perspective. My point wasn’t that Huemer shouldn’t use hypotheticals
but that moving moral intuitions out of context is a poor way to make a
case when the same method can be used in reverse. The method impresses
me as a cheap parlor trick rather than a serious argument. Something
that only someone who didn’t reflect for a minute would fall for. I’m
surprised (and am somewhat skeptical of my own judgement) since you take
it so seriously. Maybe Huemer is more even handed in his book, but in
the article he isn’t acknowledging that he is stuffing the rabbit into
the hat before he pulls it out. I would be much more impressed with an
evenhanded exploration of the method that points out what it is doing
and tries to see whether there are any conclusions that are robust to
circumstances. Or whether there were particularly good situations for
thinking about moral questions. That would be interesting.
I don’t see where I said I was perfectly happy with a system except in
response to Zac saying that I had to prove something to him. In general,
my reaction to people trying to shift the burden of proof to me to
defend the status quo is to do that. There are lots of reasons to give
the status quo the benefit of the doubt. I acknowledge that when I’m
arguing against it.
respect to the big gun, Even though I admit to being an inconsistent
consequentialist, that is only because I don’t have the time right now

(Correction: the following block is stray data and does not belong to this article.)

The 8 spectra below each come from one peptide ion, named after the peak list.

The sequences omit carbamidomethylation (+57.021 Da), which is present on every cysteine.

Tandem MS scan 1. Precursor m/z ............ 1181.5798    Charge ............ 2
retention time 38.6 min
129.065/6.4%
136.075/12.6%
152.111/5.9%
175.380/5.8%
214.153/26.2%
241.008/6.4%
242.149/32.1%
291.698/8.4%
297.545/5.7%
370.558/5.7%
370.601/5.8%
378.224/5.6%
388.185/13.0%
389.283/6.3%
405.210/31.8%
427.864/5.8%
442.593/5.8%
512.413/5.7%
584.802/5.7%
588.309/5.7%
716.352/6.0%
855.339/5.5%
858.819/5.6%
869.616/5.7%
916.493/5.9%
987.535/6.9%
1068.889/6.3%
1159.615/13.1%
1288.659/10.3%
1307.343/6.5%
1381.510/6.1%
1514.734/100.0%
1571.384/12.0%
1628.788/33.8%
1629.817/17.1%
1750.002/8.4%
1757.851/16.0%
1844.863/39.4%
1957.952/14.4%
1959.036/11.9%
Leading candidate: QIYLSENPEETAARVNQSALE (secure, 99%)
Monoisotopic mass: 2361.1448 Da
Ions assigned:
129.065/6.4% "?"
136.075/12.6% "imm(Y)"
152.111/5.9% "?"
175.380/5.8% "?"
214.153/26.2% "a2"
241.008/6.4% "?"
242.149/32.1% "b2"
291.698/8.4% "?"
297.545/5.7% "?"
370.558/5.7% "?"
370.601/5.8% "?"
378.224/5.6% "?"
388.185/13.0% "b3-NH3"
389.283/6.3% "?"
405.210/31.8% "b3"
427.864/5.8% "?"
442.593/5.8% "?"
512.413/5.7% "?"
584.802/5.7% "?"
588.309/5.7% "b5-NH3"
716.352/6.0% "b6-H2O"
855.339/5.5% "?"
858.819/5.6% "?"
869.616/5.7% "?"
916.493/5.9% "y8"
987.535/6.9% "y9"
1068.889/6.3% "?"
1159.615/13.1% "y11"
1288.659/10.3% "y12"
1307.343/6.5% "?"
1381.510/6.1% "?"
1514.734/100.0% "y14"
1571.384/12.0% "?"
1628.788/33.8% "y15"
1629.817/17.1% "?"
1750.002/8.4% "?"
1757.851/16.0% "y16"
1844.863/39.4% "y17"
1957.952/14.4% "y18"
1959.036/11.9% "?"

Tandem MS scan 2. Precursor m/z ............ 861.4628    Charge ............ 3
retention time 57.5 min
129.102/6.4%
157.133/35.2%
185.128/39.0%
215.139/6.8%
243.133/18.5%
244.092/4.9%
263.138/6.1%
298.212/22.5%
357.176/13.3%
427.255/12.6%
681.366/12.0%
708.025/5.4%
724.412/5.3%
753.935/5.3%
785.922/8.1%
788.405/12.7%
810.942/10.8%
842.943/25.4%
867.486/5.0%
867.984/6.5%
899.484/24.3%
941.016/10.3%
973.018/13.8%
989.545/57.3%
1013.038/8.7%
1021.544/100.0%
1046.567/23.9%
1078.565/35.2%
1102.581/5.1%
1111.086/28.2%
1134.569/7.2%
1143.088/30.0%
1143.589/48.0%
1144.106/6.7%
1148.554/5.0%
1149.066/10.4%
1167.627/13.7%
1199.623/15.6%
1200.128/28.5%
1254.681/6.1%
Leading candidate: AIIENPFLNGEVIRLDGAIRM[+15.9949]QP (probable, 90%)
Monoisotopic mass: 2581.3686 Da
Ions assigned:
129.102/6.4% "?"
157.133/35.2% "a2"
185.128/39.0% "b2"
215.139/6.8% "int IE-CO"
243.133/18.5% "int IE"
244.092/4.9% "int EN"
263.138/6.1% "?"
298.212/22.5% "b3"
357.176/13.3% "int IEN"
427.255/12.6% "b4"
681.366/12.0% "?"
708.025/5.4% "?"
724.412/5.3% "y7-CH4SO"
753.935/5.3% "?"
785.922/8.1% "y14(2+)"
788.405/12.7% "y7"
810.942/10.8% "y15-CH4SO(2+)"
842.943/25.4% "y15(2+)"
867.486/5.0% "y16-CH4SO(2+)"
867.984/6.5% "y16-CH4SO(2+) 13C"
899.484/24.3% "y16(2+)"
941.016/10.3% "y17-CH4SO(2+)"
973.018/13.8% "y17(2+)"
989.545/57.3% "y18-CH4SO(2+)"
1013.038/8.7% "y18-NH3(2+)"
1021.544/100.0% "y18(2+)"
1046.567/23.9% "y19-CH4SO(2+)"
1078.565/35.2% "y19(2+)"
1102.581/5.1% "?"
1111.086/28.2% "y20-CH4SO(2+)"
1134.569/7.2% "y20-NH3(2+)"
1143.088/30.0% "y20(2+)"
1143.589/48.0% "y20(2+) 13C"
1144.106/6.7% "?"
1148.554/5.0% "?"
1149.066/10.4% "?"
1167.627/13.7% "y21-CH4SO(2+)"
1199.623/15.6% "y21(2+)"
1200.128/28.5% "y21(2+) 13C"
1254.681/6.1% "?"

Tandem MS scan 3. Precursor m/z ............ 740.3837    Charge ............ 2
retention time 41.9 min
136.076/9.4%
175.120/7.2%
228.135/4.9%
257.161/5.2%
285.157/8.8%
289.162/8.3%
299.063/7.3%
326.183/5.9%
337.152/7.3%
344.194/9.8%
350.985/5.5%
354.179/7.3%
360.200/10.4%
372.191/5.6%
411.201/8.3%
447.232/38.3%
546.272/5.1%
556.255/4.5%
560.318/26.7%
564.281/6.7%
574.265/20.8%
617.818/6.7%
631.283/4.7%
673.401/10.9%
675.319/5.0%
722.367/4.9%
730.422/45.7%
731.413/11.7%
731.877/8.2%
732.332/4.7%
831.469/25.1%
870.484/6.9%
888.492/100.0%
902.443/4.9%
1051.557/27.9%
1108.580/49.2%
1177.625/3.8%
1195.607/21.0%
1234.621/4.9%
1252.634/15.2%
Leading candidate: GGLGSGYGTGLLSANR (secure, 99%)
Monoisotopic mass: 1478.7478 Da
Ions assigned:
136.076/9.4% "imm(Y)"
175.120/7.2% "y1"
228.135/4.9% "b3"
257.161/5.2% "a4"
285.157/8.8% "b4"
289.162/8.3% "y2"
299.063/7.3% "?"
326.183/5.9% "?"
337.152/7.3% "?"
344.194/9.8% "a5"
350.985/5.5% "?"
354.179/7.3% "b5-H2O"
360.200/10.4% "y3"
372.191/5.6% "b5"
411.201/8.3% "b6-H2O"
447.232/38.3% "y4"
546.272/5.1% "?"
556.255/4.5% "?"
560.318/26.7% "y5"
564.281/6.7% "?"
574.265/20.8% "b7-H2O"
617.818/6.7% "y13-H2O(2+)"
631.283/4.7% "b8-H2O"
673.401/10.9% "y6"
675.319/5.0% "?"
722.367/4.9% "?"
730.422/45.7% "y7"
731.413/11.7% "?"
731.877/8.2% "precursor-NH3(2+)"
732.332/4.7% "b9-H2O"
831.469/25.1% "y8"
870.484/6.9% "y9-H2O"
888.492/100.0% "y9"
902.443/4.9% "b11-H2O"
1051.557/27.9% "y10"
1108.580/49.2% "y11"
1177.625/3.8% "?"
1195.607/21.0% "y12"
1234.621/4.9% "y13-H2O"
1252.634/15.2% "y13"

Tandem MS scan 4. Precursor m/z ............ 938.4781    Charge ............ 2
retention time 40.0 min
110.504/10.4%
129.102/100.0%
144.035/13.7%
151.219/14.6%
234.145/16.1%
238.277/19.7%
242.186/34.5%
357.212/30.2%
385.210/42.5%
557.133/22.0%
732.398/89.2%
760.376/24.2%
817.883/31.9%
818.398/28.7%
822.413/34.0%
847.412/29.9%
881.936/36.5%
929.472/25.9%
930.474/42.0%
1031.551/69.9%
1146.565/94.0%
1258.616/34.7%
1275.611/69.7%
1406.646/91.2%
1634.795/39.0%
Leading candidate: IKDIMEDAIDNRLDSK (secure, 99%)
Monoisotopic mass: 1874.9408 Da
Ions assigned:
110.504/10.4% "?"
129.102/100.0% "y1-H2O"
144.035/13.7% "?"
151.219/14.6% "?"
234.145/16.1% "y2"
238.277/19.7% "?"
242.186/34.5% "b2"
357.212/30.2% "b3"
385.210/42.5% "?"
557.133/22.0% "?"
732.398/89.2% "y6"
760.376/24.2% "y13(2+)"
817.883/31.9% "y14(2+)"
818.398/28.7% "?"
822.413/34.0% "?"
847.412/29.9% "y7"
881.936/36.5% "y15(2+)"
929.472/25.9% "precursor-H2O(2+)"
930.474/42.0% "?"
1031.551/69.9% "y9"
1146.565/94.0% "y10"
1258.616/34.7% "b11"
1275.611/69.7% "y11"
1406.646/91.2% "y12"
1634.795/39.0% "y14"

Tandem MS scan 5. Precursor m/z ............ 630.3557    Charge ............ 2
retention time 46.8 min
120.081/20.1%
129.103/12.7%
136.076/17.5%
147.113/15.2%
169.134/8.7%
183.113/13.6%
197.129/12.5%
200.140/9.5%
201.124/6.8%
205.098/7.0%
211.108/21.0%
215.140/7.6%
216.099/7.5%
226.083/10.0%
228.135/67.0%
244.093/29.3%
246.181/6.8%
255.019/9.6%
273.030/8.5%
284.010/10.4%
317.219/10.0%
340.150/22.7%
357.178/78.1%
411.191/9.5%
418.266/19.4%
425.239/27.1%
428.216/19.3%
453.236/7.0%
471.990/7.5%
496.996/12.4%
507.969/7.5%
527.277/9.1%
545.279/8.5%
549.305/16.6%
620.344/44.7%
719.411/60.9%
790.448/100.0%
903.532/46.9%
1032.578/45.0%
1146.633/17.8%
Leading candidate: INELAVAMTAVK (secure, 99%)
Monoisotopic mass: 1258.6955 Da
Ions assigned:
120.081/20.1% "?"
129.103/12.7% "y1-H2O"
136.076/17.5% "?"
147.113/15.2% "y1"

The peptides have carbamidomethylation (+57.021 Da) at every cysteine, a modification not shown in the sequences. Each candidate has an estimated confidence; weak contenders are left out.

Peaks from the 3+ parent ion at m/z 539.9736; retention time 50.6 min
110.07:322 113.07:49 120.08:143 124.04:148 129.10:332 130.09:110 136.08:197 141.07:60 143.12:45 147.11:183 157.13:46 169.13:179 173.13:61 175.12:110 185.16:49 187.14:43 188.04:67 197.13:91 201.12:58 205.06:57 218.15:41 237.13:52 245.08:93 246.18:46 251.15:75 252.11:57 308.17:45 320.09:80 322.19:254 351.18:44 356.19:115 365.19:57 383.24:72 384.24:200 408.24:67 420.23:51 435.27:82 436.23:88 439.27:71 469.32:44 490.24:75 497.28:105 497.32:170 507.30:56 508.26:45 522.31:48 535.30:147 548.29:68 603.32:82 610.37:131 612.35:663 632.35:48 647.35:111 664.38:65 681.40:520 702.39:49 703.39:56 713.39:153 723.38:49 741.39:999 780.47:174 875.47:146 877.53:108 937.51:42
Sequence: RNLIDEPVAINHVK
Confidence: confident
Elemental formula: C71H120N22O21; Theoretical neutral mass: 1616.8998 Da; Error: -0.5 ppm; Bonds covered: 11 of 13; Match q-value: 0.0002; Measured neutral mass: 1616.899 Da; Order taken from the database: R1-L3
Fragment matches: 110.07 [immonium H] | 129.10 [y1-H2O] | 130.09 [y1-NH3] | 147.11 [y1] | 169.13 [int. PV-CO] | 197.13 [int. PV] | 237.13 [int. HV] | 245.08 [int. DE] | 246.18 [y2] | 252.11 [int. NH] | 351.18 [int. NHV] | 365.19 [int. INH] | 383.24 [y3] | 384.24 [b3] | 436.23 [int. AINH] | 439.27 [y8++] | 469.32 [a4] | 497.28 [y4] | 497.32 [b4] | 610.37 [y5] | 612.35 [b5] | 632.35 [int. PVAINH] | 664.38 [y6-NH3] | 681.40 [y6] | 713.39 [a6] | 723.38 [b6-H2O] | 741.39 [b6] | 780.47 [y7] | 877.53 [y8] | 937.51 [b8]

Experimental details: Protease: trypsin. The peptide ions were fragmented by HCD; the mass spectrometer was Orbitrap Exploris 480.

to think through a moral intuition I have about the appropriateness of
saying that consequentialist thought should drive social action, but
that there are limits of its applicability to individuals. Till I do
that I have to admit that my not giving away everything I own up to the
point where I’m as poor as the poorest may well be immoral.
– My friend, we’ve argued about the implausible implications of
consequentialism for two decades now. When I bring out the big guns,
you seem to concede their force but plead lack of time to duly ponder
them. Given the centrality of the issue, though,
shouldn’t you *make* time to duly ponder them? After all, virtually
all of your policy views seem to hinge on this issue.
the book, Huemer is indeed very even-handed. As I think I told you,
it’s the *only* book about libertarian political philosophy I am proud
to recommend to you. However, doing what you call “moving moral
intuitions out of context” is much more than a parlor trick. It’s one
of the best ways of counter-acting status quo bias and myside bias.
having a moral argument with a typical Israeli and a typical
Palestinian. If you want a remotely constructive conversation, you’d
have to get them to discuss analogous situations with unfamiliar or
neutral team names attached.
The same goes for moral arguments about virtually any controversial political issue.